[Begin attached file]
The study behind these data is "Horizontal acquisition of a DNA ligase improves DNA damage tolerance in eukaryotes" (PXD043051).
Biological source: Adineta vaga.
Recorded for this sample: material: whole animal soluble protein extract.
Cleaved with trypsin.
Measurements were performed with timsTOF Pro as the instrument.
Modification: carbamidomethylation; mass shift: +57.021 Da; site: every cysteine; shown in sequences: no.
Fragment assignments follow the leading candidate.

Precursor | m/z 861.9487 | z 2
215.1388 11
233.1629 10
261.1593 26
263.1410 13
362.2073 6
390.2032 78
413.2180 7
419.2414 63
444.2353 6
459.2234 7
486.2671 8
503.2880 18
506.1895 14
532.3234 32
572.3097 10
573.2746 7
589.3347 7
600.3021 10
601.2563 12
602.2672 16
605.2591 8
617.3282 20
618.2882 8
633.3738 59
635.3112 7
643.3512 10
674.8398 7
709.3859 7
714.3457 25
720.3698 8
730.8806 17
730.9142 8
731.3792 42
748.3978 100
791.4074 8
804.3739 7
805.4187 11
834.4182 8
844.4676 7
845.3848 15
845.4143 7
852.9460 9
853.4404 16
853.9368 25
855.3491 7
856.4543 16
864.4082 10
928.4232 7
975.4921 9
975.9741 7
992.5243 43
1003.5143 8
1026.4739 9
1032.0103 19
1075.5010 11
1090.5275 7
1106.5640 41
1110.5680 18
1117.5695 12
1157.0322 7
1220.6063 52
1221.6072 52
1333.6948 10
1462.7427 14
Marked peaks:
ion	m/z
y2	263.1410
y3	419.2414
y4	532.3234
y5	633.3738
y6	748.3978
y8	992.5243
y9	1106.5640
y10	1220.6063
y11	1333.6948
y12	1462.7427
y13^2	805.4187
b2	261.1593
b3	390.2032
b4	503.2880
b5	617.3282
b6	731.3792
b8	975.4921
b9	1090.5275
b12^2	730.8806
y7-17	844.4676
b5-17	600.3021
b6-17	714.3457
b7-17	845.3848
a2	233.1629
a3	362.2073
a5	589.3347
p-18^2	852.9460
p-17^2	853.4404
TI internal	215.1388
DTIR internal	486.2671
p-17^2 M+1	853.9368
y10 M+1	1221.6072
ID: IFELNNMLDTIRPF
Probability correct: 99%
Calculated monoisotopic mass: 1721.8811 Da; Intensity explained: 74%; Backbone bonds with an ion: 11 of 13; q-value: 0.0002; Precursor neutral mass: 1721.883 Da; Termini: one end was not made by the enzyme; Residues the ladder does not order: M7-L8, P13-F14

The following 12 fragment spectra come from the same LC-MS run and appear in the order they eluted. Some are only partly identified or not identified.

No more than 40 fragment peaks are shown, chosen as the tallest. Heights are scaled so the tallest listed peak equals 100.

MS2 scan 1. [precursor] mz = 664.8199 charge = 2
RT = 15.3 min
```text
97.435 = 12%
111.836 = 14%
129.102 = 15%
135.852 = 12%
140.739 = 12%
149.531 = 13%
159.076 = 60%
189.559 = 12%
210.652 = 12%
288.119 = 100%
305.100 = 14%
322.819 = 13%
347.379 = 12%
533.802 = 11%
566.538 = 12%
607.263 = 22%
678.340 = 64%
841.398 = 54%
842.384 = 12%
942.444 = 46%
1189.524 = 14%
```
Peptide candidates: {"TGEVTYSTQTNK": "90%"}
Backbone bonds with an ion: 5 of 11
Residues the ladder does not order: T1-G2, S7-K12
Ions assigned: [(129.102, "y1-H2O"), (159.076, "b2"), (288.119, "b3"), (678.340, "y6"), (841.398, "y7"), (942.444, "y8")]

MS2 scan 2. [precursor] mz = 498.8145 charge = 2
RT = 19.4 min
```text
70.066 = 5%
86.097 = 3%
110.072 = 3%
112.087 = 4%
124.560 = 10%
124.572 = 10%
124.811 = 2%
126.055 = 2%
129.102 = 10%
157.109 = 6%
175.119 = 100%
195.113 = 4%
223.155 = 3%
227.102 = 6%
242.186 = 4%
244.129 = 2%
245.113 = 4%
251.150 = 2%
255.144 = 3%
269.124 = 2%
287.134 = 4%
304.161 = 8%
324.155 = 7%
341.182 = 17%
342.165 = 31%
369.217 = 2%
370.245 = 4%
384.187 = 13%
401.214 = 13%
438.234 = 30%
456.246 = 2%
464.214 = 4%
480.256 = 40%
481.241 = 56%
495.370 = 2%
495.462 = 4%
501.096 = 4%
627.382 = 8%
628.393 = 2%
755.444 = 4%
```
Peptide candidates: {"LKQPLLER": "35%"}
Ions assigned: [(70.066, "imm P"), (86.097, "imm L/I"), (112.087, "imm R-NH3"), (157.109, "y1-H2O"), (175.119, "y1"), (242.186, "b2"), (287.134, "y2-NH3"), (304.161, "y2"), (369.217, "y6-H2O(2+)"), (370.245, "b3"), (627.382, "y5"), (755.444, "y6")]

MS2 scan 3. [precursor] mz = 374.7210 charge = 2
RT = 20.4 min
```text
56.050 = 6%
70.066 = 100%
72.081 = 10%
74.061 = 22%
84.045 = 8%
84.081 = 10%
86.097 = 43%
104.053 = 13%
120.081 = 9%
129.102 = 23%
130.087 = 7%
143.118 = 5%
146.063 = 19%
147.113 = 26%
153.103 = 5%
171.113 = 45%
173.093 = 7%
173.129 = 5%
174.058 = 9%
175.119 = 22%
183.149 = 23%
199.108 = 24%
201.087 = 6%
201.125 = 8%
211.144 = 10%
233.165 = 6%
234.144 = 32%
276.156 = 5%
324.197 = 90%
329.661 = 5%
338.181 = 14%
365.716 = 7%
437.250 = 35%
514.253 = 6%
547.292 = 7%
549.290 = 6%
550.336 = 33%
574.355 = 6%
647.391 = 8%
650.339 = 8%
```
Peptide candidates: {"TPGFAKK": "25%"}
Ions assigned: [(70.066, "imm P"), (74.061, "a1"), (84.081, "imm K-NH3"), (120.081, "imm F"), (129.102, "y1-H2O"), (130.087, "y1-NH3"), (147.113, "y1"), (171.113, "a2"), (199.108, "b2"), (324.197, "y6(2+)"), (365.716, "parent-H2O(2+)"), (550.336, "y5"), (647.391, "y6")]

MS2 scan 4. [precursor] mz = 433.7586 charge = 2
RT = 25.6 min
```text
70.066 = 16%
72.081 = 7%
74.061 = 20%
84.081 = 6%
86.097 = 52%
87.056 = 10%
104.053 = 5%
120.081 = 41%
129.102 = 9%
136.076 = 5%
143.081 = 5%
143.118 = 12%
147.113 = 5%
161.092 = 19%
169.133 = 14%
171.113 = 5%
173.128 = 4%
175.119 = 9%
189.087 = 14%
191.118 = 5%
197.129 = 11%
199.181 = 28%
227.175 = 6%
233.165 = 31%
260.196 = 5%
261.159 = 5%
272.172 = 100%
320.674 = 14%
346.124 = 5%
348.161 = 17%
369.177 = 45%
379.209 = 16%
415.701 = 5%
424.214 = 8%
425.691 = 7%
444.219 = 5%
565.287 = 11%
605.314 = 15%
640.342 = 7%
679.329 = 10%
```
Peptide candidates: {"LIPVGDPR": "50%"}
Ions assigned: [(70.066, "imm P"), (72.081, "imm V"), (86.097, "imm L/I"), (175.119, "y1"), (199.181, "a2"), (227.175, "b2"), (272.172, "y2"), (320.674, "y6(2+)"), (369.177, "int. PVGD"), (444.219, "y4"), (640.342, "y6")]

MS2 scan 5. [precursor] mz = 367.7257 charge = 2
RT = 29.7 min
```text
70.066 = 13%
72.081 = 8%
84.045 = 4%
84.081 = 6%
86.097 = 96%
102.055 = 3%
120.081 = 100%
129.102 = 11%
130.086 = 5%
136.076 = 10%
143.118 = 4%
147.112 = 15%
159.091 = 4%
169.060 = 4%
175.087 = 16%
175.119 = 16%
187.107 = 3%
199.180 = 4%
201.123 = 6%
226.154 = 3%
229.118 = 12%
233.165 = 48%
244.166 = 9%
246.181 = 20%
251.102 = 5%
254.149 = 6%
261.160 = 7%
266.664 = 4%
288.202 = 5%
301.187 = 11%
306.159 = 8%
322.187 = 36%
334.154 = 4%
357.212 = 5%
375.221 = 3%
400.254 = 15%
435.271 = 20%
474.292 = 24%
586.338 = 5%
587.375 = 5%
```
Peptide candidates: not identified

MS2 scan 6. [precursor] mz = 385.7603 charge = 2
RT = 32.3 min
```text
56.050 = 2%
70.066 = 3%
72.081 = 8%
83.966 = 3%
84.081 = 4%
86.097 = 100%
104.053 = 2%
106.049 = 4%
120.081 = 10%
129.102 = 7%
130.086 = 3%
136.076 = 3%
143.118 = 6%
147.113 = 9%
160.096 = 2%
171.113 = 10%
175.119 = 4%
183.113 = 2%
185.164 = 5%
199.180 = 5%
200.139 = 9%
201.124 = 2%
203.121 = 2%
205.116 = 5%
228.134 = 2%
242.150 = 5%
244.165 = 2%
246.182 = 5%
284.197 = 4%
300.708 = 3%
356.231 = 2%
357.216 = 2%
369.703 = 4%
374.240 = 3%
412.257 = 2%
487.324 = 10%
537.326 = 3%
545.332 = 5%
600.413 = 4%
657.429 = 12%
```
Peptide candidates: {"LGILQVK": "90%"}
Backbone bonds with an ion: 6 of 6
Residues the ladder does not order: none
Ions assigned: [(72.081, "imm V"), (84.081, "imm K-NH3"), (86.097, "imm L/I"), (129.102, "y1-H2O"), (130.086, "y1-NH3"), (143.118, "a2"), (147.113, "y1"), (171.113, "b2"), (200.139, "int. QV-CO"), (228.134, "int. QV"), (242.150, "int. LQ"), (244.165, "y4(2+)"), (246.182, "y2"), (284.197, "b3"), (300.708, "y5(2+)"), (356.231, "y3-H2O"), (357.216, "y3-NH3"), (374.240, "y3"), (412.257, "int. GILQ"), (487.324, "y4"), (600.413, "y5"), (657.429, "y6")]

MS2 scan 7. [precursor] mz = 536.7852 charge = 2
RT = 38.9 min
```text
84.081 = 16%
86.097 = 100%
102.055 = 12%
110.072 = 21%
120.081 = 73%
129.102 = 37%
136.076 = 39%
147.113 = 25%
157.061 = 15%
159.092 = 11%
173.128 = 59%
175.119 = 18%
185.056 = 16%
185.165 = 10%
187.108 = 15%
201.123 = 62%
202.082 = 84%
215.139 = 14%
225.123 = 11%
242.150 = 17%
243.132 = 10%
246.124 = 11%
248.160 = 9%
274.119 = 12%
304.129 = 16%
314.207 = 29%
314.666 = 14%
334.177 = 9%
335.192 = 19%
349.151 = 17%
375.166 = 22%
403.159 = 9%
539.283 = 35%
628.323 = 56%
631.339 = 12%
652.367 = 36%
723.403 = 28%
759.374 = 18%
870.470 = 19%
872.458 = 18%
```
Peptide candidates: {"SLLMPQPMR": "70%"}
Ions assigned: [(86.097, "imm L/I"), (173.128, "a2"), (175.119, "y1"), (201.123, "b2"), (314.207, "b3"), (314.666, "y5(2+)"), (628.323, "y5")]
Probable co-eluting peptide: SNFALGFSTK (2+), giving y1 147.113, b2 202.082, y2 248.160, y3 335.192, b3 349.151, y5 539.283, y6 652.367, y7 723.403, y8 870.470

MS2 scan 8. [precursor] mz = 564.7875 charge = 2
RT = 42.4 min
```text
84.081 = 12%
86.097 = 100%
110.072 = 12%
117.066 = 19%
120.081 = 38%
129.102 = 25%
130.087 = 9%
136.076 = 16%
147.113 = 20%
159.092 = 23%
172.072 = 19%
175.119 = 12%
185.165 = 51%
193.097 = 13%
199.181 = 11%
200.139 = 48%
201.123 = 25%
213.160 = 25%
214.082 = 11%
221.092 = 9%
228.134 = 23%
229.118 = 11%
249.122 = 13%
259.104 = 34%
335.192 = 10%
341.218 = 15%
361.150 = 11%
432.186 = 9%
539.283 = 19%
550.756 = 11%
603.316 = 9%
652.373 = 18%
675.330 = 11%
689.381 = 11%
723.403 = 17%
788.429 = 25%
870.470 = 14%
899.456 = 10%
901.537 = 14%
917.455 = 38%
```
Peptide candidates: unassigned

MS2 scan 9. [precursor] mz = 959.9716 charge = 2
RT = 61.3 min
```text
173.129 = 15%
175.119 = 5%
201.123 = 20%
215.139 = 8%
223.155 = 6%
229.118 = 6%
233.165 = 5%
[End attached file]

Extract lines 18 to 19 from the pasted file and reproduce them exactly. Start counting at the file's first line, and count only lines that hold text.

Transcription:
459.2234 7
486.2671 8